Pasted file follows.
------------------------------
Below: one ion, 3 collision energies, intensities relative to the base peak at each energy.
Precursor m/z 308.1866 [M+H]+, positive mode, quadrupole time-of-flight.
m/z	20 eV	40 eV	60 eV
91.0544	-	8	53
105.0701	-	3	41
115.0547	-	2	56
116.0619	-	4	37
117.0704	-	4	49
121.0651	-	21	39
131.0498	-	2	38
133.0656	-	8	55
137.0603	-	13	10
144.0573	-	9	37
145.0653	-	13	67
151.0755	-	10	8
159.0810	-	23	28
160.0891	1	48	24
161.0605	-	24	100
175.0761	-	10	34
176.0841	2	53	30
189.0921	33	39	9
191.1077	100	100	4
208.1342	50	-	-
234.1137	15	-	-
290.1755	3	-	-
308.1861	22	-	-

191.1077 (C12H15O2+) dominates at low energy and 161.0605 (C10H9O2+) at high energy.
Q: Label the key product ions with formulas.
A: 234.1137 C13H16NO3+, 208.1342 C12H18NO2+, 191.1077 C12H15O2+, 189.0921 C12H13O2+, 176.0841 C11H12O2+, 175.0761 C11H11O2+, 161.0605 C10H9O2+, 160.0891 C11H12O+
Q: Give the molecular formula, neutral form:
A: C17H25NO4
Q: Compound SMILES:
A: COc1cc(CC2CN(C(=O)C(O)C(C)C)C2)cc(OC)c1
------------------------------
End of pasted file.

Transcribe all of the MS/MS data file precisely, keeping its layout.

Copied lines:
Below: one ion, 3 collision energies, intensities relative to the base peak at each energy.
Precursor m/z 308.1866 [M+H]+, positive mode, quadrupole time-of-flight.
m/z	20 eV	40 eV	60 eV
91.0544	-	8	53
105.0701	-	3	41
115.0547	-	2	56
116.0619	-	4	37
117.0704	-	4	49
121.0651	-	21	39
131.0498	-	2	38
133.0656	-	8	55
137.0603	-	13	10
144.0573	-	9	37
145.0653	-	13	67
151.0755	-	10	8
159.0810	-	23	28
160.0891	1	48	24
161.0605	-	24	100
175.0761	-	10	34
176.0841	2	53	30
189.0921	33	39	9
191.1077	100	100	4
208.1342	50	-	-
234.1137	15	-	-
290.1755	3	-	-
308.1861	22	-	-

191.1077 (C12H15O2+) dominates at low energy and 161.0605 (C10H9O2+) at high energy.
Q: Label the key product ions with formulas.
A: 234.1137 C13H16NO3+, 208.1342 C12H18NO2+, 191.1077 C12H15O2+, 189.0921 C12H13O2+, 176.0841 C11H12O2+, 175.0761 C11H11O2+, 161.0605 C10H9O2+, 160.0891 C11H12O+
Q: Give the molecular formula, neutral form:
A: C17H25NO4
Q: Compound SMILES:
A: COc1cc(CC2CN(C(=O)C(O)C(C)C)C2)cc(OC)c1